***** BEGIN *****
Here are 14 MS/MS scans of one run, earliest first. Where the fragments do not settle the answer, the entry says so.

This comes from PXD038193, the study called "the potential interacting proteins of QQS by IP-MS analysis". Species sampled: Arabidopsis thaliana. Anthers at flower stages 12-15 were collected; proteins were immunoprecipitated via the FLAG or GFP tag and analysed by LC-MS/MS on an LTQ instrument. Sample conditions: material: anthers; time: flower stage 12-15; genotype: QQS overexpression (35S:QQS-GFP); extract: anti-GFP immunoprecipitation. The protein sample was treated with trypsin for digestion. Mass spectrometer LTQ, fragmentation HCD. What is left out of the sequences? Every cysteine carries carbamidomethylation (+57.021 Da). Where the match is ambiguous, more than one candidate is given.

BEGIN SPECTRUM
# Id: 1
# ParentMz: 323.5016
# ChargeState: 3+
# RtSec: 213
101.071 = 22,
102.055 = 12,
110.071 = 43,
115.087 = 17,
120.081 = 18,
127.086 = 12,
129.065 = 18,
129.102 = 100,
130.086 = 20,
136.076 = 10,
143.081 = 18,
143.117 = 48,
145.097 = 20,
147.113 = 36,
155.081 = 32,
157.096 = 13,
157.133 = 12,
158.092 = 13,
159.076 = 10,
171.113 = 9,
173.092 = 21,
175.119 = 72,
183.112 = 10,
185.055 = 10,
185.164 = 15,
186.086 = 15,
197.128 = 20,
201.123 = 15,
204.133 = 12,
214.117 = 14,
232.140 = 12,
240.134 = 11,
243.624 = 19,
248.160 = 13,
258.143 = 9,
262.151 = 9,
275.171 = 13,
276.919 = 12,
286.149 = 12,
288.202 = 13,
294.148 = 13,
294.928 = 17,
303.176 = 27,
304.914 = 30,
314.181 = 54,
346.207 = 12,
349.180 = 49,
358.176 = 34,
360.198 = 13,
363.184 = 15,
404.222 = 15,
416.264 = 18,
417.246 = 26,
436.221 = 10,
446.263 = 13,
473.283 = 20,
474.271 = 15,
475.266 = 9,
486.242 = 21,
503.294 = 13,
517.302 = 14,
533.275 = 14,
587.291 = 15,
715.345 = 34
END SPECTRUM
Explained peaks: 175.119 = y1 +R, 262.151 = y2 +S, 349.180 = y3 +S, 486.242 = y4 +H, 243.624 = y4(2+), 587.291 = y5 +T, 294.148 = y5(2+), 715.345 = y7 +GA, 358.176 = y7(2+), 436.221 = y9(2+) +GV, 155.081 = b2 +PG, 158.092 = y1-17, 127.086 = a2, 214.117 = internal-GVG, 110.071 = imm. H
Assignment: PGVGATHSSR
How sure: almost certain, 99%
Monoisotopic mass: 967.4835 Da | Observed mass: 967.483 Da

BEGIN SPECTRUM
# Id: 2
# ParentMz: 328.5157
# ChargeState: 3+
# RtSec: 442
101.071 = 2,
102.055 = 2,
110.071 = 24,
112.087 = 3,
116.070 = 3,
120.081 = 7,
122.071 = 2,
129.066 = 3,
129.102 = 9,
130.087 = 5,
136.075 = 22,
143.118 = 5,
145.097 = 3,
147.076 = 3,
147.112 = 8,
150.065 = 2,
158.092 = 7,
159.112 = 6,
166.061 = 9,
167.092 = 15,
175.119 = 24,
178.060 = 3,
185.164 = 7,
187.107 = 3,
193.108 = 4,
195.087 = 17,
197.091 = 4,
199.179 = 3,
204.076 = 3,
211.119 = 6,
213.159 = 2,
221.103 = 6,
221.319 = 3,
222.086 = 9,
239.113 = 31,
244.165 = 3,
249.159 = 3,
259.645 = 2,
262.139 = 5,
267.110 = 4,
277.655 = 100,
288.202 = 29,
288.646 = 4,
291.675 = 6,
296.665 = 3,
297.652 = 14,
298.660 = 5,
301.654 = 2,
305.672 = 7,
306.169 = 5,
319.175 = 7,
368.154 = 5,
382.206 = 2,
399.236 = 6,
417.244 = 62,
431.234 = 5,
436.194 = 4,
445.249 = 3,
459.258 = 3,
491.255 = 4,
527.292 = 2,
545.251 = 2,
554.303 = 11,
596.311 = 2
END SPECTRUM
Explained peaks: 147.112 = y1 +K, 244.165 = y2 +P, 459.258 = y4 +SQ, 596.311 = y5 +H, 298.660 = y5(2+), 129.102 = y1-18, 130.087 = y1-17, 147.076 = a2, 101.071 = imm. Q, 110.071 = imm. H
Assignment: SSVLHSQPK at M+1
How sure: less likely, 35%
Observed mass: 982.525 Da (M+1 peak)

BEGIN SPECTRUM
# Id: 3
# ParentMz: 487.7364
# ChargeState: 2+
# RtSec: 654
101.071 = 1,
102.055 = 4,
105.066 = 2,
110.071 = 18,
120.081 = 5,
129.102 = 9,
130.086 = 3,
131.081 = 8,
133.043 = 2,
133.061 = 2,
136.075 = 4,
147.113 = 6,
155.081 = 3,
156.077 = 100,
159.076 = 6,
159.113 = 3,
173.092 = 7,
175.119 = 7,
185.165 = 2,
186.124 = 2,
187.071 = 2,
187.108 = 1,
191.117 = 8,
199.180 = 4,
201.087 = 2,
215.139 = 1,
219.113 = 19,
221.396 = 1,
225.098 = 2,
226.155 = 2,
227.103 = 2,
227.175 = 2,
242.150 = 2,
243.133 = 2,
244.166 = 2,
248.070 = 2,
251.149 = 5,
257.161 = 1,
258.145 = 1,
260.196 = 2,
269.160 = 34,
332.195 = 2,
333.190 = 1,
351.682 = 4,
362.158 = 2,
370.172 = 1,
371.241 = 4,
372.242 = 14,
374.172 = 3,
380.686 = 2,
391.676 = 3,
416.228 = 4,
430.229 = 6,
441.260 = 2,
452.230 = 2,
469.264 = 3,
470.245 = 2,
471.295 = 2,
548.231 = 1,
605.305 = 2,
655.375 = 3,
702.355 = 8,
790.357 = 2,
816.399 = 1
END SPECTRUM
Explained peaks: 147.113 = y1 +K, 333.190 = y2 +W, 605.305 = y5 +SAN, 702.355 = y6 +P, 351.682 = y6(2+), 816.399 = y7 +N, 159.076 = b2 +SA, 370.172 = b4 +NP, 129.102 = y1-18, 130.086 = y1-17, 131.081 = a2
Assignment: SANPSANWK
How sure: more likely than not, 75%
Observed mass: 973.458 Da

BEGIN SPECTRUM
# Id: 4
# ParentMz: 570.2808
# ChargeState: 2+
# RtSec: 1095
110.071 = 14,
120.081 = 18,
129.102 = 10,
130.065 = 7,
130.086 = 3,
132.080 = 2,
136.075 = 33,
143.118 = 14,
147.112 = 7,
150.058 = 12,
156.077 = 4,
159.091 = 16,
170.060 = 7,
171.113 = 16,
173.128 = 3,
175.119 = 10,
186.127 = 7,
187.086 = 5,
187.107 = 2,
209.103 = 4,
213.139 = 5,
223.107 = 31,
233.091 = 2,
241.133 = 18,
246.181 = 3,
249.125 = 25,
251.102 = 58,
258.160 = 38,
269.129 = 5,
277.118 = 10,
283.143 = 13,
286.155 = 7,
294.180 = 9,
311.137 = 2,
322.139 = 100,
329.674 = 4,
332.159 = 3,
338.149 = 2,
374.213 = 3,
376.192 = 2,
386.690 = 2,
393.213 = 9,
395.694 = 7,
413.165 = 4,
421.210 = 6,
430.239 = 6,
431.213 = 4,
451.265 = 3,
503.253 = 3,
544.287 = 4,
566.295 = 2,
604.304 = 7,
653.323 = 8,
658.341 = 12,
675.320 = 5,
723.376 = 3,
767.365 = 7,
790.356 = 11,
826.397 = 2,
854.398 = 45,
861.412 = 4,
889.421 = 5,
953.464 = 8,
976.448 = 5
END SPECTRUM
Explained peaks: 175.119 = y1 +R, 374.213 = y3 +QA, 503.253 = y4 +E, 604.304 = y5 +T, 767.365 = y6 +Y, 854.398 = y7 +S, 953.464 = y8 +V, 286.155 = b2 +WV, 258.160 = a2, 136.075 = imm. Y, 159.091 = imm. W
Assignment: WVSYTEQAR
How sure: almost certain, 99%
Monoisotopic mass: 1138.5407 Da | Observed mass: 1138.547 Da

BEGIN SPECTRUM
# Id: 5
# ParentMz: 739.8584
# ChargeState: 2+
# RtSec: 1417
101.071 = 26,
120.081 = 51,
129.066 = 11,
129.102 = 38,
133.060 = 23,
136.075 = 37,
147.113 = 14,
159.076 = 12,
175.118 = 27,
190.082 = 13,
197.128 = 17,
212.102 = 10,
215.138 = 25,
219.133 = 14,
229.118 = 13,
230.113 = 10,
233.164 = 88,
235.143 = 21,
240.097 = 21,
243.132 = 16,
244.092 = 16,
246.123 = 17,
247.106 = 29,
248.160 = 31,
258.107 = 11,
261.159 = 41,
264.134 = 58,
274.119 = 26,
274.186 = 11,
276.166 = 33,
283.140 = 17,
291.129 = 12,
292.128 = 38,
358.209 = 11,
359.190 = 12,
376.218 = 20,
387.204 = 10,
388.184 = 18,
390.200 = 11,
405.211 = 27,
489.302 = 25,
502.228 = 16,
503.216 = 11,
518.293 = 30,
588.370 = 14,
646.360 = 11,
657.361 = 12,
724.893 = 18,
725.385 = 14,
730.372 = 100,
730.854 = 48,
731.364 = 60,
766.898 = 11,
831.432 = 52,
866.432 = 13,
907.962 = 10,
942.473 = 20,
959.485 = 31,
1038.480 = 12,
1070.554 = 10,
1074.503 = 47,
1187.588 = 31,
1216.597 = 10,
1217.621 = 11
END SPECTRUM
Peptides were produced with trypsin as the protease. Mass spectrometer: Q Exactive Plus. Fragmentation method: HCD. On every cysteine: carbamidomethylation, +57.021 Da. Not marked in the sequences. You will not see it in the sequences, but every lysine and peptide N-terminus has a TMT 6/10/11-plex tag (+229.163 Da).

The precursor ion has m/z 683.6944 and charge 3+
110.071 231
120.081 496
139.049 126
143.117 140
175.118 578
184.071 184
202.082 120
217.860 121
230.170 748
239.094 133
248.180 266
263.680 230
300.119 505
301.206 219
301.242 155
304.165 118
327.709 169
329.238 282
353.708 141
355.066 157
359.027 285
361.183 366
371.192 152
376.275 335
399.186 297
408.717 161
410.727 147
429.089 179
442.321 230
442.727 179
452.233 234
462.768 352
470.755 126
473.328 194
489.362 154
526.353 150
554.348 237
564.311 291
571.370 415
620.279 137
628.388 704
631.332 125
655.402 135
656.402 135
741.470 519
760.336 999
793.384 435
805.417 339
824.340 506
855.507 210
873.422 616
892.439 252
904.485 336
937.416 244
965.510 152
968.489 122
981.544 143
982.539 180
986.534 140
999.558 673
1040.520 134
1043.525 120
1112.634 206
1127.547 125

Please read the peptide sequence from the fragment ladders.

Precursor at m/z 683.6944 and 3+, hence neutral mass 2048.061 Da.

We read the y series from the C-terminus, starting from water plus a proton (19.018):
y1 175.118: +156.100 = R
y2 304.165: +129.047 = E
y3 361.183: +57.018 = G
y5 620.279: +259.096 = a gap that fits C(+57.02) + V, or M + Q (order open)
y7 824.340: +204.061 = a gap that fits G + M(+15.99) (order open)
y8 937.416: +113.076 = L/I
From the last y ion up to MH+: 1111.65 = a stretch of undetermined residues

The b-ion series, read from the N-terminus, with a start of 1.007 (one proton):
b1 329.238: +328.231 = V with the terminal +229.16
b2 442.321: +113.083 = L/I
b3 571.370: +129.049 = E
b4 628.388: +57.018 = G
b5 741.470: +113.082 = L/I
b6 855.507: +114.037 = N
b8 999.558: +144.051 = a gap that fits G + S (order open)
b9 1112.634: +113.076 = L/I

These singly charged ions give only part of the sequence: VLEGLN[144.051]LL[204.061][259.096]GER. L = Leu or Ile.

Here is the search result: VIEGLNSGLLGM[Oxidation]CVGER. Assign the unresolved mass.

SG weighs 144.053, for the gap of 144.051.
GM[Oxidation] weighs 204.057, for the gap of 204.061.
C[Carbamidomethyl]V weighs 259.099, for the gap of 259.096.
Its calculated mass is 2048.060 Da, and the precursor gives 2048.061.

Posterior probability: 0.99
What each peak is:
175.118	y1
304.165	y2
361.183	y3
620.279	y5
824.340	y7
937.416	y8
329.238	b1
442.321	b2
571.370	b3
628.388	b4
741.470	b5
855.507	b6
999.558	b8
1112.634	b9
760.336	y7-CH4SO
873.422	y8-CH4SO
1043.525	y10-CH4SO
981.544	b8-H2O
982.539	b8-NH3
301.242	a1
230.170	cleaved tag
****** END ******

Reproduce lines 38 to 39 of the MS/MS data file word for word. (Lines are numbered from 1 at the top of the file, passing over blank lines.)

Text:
232.140 = 12,
240.134 = 11,